You can learn a lot about how the voting public thinks based on what's available to eat in chain restaurants.
After this last election, we already know the way America votes. Now, after spending the last three weeks on the road, I know the way America eats. I’m convinced these two things are connected.
It’s hard to eat well — or even marginally correctly — when you’re on the road. Lately I’ve been doing a lot of driving: three weeks ago, from Long Island to Nashville, Tennessee; a few days later from Nashville to Charlottesville, Virginia; a week ago from Charlottesville to Birmingham, Alabama, and back over the weekend. Sunday, I’ll pack my son in the car and take him back to Nashville; then I’ll turn around and drive to Washington, D.C., and from there, back home to Long Island. That’s about 4,500 miles altogether, almost every mile of which I spent out on the interstates doing 70 mph.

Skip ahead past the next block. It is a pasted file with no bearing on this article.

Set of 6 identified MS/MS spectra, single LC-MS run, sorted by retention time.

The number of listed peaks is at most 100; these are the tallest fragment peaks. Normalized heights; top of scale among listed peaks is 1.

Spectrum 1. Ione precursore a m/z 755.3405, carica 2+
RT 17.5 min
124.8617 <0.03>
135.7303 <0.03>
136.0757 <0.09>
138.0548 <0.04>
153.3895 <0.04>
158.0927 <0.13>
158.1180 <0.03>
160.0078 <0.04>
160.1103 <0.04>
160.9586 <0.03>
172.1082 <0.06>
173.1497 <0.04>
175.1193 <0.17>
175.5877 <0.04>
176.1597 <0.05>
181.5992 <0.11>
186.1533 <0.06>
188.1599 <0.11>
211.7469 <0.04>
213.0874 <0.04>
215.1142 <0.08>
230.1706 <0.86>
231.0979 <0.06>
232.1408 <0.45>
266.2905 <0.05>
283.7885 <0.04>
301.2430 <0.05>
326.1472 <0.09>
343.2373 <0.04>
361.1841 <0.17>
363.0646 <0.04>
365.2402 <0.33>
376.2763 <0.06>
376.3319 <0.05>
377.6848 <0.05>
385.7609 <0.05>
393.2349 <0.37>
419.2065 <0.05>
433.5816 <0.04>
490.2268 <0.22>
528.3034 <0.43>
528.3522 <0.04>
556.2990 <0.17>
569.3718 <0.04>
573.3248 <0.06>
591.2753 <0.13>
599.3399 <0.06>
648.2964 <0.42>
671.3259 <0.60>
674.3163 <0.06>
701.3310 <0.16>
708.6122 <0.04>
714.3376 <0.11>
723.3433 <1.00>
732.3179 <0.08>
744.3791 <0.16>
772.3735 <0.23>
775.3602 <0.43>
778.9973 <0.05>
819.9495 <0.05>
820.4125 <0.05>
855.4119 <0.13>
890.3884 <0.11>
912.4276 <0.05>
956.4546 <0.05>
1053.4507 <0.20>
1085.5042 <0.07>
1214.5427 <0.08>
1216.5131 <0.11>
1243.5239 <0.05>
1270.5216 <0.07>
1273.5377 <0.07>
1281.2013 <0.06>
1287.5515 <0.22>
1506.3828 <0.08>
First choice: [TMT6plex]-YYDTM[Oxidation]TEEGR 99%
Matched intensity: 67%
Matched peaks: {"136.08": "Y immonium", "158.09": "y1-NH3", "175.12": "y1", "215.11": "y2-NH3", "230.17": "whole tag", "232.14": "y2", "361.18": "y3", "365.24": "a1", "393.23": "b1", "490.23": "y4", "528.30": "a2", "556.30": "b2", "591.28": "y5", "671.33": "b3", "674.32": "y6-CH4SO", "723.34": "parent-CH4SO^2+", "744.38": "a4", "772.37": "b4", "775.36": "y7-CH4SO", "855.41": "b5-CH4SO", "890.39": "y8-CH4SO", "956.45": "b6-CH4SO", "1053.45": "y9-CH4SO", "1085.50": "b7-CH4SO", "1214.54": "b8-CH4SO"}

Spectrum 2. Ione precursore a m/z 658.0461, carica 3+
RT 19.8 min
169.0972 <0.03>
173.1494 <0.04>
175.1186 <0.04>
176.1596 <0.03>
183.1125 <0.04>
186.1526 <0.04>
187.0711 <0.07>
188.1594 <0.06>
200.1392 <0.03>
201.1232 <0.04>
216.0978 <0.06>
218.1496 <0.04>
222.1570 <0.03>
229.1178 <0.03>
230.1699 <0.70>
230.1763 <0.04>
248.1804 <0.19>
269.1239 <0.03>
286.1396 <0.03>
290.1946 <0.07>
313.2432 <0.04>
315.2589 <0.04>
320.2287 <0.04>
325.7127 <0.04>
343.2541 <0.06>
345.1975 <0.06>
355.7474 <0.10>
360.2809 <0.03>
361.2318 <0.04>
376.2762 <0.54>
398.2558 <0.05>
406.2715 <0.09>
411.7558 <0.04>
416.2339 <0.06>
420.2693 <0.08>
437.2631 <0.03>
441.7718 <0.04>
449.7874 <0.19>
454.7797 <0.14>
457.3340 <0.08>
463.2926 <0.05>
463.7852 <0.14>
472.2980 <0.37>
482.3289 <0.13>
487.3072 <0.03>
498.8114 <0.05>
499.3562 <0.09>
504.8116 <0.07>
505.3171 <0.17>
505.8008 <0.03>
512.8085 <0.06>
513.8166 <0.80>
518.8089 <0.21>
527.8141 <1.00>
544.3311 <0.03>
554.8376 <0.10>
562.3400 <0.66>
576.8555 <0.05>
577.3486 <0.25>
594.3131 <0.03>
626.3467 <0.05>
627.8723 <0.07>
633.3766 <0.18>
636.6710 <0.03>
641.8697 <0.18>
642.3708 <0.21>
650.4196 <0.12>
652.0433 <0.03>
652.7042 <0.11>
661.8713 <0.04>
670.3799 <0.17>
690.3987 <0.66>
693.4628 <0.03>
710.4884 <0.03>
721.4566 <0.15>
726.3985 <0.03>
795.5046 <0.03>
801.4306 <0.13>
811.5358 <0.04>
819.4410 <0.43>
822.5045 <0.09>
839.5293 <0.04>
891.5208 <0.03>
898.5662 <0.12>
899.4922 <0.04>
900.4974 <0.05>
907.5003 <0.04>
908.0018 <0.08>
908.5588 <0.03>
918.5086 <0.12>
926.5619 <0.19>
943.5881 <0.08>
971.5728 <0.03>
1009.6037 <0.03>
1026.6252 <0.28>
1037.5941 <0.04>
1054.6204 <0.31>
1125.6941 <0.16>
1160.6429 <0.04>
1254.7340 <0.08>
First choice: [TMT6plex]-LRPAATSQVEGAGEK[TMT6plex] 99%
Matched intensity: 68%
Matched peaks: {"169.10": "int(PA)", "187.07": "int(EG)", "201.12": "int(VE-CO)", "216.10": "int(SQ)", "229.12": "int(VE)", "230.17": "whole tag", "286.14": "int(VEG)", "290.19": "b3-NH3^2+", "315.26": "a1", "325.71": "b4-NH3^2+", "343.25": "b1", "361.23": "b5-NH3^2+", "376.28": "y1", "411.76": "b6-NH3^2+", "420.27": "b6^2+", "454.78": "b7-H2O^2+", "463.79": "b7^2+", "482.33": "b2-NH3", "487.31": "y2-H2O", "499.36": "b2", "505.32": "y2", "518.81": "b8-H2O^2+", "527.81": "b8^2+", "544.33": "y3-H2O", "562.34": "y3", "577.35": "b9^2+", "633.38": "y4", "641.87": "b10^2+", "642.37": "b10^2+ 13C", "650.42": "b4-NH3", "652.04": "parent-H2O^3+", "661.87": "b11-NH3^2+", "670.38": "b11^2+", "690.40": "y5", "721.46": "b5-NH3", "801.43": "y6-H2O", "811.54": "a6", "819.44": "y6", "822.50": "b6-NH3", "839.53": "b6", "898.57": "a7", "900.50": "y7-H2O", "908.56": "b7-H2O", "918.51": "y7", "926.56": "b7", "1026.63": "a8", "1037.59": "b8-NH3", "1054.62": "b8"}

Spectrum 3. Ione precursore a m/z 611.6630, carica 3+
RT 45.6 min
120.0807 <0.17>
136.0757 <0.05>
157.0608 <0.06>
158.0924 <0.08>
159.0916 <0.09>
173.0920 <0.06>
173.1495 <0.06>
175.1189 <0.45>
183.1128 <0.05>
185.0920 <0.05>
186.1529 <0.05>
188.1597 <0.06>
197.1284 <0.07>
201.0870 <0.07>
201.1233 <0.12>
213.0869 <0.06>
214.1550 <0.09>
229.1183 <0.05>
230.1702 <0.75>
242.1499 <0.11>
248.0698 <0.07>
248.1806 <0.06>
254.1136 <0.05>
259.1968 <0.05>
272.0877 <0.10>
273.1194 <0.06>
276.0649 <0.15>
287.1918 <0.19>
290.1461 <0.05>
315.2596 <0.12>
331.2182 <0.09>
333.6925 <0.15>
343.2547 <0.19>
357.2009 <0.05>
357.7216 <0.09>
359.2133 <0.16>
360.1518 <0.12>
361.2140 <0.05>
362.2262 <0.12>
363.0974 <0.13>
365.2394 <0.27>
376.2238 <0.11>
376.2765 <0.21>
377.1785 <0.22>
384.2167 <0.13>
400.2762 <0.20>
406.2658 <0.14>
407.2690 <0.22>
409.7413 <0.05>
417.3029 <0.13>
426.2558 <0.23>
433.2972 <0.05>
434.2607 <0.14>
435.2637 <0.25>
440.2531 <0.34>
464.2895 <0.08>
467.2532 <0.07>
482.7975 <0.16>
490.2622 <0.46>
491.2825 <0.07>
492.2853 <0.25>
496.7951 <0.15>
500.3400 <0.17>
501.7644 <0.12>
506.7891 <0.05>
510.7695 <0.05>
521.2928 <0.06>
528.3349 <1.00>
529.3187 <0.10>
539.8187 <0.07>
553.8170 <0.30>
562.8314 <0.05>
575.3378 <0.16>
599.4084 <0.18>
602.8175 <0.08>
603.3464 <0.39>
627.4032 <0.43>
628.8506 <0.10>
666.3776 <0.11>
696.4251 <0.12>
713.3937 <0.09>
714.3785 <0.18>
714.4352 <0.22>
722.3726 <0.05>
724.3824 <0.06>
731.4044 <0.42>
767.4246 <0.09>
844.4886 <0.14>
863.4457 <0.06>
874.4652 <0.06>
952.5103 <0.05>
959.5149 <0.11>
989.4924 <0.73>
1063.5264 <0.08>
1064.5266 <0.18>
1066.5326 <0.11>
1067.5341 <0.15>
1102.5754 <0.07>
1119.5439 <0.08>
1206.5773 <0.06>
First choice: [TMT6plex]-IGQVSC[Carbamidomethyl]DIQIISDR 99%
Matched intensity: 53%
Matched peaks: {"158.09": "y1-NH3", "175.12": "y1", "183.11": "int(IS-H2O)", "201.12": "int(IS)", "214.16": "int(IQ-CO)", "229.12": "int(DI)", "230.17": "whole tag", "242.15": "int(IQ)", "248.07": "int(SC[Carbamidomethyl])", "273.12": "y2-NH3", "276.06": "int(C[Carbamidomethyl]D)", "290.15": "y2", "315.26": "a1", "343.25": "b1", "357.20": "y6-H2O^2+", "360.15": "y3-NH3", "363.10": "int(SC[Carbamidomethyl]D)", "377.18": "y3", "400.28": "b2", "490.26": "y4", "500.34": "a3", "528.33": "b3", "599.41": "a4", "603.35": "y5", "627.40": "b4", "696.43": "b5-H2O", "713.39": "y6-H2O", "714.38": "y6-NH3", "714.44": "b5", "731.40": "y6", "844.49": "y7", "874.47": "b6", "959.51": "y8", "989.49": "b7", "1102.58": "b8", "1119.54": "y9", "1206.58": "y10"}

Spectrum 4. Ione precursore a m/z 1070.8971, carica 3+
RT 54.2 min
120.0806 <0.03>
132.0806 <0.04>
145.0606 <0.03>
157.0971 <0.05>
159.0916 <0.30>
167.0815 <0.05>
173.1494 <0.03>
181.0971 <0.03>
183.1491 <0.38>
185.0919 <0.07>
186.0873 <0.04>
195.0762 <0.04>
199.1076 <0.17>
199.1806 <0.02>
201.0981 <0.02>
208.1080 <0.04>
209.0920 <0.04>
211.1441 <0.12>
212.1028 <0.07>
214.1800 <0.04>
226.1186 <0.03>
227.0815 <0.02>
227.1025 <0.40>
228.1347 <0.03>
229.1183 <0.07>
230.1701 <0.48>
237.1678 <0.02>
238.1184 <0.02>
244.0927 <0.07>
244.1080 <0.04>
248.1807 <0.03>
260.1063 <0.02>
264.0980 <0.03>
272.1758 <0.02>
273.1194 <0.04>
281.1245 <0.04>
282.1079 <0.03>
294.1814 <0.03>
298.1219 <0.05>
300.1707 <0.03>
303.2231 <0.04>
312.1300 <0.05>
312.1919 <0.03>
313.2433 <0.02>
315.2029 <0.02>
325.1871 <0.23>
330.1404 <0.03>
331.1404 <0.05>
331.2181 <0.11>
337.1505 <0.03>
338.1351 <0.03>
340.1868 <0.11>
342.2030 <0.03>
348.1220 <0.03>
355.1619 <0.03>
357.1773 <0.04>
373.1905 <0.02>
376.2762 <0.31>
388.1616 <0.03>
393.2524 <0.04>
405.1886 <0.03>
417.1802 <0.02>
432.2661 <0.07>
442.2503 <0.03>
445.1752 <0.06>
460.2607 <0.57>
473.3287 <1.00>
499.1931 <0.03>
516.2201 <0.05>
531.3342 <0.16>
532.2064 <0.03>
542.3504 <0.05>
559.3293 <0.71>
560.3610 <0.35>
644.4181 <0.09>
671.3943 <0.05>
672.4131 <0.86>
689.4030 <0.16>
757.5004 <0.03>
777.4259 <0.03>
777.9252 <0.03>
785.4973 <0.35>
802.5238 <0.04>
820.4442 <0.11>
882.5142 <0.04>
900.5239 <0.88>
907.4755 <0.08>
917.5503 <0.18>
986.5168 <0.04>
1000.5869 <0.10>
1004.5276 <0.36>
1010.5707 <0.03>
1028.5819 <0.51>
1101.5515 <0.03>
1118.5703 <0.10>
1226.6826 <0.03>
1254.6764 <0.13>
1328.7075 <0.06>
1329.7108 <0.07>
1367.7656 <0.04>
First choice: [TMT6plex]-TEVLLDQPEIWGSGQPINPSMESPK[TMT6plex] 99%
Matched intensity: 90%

The big signs stuck up on poles above the trees for the restaurant chains flash by. The fast-food joints of course: McDonald’s, Burger King, KFC, Taco Bell, Arby’s, Hardee’s, Popeyes, Subway. Then there are the so-called “family” chains: Outback, Applebee’s, Ruby Tuesday, Red Robin, Red Lobster, O’Charley’s, Texas Roadhouse. I’ve probably missed a few, but you get the picture. This country has become one gigantic chain store.